Physical education instructors laid off in June by the Los Angeles Community College District were rehired in time for for the opening of classes Tuesday, according to Virginia Mulrooney, vice chancellor of personnel services for the district.
Five PE teachers, and 33 instructors in other departments, got their jobs back because the district discovered it could not meet its classroom needs without them, Mulrooney said.
The employees were laid off June 30 as part of what the then-board President Monroe Richman called "an overdue change in educational direction." The move was designed to redistribute teachers to growing departments such as English as a second language, business and mathematics--and away from overmanned areas that included physical education.
"I think we have made the turnaround the district hoped for when the terminations were originally announced in February," Mulrooney said. "More than 100 instructors were removed in one way or another from areas that were overstaffed and placed in areas that were understaffed."
She added: "It's not a total match yet. There is still a lot of stuff we must get through. But I think the problem is very small compared to the grave problem we had last year."
Mulrooney said the rehiring in physical education resulted from negotiations with the faculty union that originally were designed to lure full-time teachers into coaching. Last year, about a third of all intercollegiate athletic teams were headed by part-time coaches.
Under an agreement reached in June, the mid-season teaching assignments of instructors who coached teams was reduced. In addition, they received time off during the off-season for recruiting and conditioning.
Mulrooney said the district did not correctly anticipate its teaching needs under the new agreement.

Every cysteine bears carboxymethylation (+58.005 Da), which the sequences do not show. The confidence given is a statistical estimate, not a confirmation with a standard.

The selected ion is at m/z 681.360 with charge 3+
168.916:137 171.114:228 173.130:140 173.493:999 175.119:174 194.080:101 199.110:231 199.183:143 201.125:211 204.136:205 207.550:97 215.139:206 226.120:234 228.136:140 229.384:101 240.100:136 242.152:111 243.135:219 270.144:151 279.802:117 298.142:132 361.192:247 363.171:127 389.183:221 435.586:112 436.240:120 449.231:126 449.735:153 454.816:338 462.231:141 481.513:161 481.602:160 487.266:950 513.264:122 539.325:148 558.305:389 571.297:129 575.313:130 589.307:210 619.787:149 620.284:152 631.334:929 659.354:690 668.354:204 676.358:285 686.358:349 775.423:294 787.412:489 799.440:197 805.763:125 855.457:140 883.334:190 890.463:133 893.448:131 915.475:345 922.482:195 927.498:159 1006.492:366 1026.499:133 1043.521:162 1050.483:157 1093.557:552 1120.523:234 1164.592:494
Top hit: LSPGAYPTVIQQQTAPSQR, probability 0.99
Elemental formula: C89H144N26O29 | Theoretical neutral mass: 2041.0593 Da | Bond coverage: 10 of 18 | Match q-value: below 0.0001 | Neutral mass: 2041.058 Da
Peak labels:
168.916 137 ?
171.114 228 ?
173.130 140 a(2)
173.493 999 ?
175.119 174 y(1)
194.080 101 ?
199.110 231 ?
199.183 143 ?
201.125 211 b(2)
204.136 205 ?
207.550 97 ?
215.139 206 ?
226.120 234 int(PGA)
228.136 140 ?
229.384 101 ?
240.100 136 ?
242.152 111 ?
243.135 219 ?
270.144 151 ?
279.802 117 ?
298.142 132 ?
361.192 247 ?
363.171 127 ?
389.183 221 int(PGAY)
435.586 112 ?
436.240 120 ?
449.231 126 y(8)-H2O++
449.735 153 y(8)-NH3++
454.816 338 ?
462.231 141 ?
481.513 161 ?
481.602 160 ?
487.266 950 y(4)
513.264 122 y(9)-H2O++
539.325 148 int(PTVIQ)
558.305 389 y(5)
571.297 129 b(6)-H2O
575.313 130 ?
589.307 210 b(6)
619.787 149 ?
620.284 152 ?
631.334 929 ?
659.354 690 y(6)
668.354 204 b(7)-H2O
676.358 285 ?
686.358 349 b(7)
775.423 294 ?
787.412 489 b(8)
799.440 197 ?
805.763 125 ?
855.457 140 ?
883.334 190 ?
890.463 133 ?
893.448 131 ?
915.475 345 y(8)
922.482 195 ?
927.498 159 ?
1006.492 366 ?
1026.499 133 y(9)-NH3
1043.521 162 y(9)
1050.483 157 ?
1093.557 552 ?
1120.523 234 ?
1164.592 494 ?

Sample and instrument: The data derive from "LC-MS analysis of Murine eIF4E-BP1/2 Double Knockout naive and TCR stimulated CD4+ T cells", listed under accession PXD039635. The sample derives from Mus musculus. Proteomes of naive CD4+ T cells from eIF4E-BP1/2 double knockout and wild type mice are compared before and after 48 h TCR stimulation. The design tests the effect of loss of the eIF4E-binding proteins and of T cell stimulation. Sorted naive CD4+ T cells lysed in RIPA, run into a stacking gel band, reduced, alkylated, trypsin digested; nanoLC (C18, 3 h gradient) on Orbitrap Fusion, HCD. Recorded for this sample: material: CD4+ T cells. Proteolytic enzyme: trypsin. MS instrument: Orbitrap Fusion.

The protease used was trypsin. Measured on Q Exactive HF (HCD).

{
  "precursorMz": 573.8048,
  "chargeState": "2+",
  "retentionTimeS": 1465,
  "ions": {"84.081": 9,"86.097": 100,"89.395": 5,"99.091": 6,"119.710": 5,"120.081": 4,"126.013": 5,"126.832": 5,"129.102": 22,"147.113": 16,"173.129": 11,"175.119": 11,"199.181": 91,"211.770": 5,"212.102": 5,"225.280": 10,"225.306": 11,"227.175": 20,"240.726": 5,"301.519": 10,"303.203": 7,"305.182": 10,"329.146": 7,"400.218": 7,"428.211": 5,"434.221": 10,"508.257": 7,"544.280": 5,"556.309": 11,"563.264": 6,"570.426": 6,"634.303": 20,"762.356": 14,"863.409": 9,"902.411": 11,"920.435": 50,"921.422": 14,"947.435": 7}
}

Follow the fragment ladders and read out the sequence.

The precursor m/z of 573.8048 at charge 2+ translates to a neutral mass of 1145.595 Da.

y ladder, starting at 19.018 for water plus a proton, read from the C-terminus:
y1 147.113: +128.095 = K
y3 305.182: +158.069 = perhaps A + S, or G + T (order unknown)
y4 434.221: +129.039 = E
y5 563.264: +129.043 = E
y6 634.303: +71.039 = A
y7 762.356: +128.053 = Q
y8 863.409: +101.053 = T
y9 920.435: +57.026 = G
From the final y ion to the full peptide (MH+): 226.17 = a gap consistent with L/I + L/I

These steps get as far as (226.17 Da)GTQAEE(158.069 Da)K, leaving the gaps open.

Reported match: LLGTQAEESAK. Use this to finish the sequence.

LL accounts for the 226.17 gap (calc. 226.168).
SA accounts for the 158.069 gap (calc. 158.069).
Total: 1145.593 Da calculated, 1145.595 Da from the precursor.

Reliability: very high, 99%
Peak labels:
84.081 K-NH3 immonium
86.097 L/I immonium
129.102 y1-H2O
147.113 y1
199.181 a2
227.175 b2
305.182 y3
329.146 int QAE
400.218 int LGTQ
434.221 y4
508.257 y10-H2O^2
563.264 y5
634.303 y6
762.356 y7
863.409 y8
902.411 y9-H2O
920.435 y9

"We had not anticipated the release time in the off-season for coaches," Mulrooney said. Release time is the district's term for a reduced teaching load. "That made them unavailable for some classes, and we had to fill those positions."
The miscalculation created openings for six physical education instructors who were layoff victims in June. Five accepted positions Friday as long-term substitute teachers. Three of the five coached teams during the 1985-86 season. The sixth instructor, Diane Befranco-Browne, formerly of Trade-Tech, had earlier accepted a teaching position at Long Beach City College and will not return to the Los Angeles district.
In addition, 33 of 35 teachers in other departments were rehired, Mulrooney said.
The rescinding of layoffs had far-reaching effects. Teachers from outside physical education, for instance, may now coach athletic teams. Terms of the faculty contract relating to layoffs had barred them from coaching.
Consequently, Chuck Ferrero will now be able to officially enter his seventh season as football coach at Valley College.
Ferrero was one of 39 physical education instructors to receive a layoff notice in February. He avoided the layoff by transfering to Valley's science department.
By leaving physical education, however, Ferrero had to forfeit his coaching job--on paper, at least. In reality, he never missed a day in preparing his Valley team for its season-opening game Saturday night at Ventura.
"I was going to be the coach all along," Ferrero said. "The bottom line is that it would have been impossible to hang through this had it not been for the strong support of the administration here at Valley, and I mean it. That is no baloney."
Valley Athletic Director George Goff said that the rehiring doesn't end the turmoil caused by the layoffs.
"It didn't do much for the morale of teachers and coaches, that's for sure," Goff said. "With all the turmoil, I think it will be hard to get good coaches in the future."
Courtney Borio, athletic director at Trade-Tech and a key figure in the ongoing negotiations with the district, was only slightly relieved Tuesday.
"It's the end of a long, tragic process," Borio said.